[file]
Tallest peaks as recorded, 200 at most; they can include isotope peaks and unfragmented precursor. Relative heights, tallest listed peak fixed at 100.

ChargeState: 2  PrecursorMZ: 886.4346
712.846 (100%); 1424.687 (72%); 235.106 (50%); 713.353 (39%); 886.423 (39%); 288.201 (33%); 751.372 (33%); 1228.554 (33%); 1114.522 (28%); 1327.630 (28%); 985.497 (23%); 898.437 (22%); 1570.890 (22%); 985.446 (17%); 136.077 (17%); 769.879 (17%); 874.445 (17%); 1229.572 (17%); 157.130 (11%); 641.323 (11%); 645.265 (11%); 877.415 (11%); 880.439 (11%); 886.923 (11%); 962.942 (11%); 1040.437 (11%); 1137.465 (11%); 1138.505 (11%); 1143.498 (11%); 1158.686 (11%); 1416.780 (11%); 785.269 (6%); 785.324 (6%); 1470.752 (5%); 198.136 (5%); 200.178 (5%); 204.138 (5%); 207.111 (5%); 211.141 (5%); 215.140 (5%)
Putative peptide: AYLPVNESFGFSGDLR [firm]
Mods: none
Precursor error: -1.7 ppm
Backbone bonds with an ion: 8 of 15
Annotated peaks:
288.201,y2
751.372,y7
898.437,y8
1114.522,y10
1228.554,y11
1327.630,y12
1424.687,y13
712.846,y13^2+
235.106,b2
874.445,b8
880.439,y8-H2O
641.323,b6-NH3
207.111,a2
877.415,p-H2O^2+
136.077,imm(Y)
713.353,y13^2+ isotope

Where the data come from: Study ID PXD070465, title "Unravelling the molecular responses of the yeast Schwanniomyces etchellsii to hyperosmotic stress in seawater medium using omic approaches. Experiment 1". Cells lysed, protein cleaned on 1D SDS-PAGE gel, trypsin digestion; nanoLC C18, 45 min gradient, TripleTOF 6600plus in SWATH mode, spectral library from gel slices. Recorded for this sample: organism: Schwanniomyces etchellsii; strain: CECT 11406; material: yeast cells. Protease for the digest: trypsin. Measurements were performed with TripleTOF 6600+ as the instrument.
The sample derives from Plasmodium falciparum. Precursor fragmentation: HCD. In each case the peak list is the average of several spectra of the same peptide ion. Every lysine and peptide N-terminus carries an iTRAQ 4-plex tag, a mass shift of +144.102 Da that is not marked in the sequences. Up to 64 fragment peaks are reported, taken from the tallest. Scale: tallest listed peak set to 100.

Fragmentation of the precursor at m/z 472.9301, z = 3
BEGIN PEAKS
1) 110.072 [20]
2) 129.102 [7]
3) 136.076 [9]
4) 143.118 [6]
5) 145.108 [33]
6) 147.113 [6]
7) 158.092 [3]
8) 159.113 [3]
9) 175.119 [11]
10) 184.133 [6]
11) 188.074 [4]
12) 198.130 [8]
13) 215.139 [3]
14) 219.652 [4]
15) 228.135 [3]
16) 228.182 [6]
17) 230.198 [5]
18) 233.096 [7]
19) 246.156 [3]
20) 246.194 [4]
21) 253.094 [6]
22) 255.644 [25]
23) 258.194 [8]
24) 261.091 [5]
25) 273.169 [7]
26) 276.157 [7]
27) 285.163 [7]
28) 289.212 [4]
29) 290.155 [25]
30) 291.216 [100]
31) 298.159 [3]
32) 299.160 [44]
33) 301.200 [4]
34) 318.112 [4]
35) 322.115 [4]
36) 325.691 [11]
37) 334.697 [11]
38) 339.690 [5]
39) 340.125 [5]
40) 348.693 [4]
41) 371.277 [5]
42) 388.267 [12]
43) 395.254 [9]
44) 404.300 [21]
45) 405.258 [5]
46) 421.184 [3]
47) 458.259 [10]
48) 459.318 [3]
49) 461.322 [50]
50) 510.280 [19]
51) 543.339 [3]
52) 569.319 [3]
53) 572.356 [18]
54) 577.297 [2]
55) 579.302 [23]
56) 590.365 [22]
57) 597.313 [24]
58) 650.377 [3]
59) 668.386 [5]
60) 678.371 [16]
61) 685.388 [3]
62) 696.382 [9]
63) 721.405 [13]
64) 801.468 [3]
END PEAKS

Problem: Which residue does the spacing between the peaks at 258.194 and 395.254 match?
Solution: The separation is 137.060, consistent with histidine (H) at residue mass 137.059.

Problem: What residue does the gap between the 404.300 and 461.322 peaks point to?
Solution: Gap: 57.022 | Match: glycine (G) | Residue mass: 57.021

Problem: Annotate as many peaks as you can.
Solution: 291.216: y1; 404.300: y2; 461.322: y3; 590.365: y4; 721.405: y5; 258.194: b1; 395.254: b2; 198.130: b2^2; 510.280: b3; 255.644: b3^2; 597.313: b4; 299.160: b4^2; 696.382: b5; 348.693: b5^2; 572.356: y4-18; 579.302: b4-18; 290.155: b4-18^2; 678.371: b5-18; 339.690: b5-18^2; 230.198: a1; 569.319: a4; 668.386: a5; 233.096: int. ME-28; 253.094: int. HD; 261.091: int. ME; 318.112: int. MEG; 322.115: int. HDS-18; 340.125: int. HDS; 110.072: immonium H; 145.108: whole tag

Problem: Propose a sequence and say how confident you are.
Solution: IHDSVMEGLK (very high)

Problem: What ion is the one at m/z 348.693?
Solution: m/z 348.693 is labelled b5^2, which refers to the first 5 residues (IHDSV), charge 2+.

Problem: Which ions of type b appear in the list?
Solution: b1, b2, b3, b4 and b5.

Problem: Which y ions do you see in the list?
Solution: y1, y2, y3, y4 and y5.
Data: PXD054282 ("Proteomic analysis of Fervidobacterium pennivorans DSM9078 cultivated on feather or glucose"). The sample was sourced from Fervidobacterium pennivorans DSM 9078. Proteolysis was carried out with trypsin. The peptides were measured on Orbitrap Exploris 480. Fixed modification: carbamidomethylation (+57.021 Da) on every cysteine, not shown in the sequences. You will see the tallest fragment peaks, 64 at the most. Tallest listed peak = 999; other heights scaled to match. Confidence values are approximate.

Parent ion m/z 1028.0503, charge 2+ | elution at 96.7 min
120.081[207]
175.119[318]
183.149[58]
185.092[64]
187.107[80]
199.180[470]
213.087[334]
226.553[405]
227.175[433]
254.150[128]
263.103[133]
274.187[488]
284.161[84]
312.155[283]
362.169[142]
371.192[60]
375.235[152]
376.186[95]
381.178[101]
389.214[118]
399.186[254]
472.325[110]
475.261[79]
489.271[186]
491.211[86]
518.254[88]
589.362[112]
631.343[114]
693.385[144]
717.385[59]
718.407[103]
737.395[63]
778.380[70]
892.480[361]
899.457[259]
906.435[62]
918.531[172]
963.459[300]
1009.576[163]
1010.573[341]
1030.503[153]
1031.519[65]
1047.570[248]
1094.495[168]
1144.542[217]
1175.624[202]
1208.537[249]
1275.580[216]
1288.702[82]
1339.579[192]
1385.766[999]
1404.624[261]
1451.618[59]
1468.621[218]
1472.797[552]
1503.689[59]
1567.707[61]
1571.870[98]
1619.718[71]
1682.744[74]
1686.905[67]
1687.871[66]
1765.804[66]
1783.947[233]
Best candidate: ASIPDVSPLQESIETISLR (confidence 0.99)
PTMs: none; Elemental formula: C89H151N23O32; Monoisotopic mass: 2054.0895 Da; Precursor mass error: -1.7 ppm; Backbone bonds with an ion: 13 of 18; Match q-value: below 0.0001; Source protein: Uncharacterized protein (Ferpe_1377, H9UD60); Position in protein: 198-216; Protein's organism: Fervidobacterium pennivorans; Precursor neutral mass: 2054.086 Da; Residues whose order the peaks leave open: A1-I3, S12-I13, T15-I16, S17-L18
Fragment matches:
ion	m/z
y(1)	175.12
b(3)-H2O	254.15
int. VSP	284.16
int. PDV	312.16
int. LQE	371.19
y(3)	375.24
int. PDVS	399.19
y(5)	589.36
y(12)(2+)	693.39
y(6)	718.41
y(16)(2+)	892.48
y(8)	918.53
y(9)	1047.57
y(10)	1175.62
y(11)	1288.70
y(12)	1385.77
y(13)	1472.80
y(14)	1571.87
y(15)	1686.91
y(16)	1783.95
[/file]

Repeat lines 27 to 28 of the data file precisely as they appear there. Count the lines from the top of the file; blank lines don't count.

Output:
Fragmentation of the precursor at m/z 472.9301, z = 3
BEGIN PEAKS